I don’t know about you, but after I “hit” submit, I always reread my blog posts. Invariably, I find a typo or five or some type of formatting issue I somehow missed the first twenty-seven times I tweaked it, but that is neither here nor there.
As I reread yesterday’s post, I was suddenly taken back to ca. 1991 when I lived in a 2nd floor apartment in Toluca Lake, an aerie-like apartment that overlooked some beautiful trees on Blix Street.
Theater is Not a Democracy
About that time, I auditioned for and became a founding member of a famous acting school’s theater company. We were, as a “group”, attempting to come up with a playbill. Remember the saying, “The theater is not a democracy?”. While that is quite true, it, too, is another story.
Anyway, one day in the heat of the process, after I pitched a short play that I wanted to direct, whose title I cannot remember today, I received a phone call from another actor in the company, who happened to be a regular on a soon-to-be much-loved sitcom.
He proceeded to harangue me about my directing aspirations. “Who did I think I was…?” “Did I know how long he had worked before…” “What made me think I could direct…?” I think I protested, “But I have directing experience.” “Where?” “College and university… But I chose to transition into acting…”
However, his verbal abuse went on and on. Ultimately, I went to the place where traumatized people go when old wounds are reopened. And his call stayed with me for a long time. Even so, when I heard many years later he was forced to retire due to several terribly vicious and racist public rants, I felt only pity.
And I moved on. In late-May 2012, sitting in the Water Closet director’s chair as a playwright, and being allowed unrestricted access to the actors, became immeasurably important in my continued development of the play.
- After an actor “sing-songed” a line for the second time and after reading the line aloud myself, I realized it was not the actor, but the line of dialogue. I rewrote the line.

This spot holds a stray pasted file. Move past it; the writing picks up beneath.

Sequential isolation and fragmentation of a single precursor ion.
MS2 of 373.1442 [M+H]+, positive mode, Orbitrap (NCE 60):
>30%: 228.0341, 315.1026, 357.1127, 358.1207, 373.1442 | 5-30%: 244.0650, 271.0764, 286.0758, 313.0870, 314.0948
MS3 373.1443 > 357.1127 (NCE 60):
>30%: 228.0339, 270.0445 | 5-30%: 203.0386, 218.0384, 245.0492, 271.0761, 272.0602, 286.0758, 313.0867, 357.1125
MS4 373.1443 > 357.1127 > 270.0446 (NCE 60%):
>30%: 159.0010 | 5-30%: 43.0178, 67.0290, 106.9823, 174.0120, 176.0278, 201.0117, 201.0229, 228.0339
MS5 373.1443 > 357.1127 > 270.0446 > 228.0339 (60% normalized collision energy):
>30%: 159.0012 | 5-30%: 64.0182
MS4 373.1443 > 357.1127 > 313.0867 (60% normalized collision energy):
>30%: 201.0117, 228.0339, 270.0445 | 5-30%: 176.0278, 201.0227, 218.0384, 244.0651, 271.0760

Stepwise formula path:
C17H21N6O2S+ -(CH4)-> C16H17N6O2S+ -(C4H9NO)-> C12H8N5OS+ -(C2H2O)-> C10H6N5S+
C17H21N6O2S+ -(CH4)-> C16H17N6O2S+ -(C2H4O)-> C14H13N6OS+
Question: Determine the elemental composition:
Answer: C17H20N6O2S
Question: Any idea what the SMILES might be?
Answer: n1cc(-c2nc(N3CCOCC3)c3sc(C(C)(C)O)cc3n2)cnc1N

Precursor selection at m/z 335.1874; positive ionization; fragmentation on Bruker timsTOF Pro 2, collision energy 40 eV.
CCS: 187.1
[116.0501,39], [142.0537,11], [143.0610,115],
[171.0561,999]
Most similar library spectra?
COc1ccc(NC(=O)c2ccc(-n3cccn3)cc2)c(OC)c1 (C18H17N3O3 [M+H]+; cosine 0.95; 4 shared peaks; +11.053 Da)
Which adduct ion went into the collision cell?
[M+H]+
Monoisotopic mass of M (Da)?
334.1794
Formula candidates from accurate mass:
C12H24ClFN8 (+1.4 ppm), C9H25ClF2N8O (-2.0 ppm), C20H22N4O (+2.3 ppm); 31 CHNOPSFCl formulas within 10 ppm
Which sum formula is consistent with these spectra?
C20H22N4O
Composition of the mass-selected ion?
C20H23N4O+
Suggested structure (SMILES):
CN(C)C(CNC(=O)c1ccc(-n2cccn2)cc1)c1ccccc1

- I did not make it perfectly clear that the military convoy is waiting for them, as “Oma” readies to leave Holland, even through the character mentions they only have an hour to pack. Having that realization gave the actors more to “play” and provided the scene added tension. I will fix that in the next revision.
- A friend in the audience wrote me she didn’t realize “David” was in the karaoke scene even though he talks about things he must have seen in order to discuss. She had trouble understanding because the actor isn’t physically written into the scene until he walks to “Mary” and “Oma’s” table. I have always seen Water Closet as a piece with no walls, a psychological drama, with limited set pieces and lit areas from which actors enter and exit. However, my friend needs to see “David” in the scene. So, now I am having fun contemplating how to incorporate the character into the top of the scene, perhaps waiting in line to take his turn at the karaoke machine. Next revision…
There were many more examples of how illuminating, important and wonderful the experience was for me, and I think, would be for any playwright preparing a new work.
It was rare and unique to be encouraged to direct an informal reading of Water Closet. I will always remember Eric Eberwein for it and thank him from the bottom of my heart.
I will direct a reading of one of my plays again… Maybe even a production.
Soon, I hope 🙂Tweet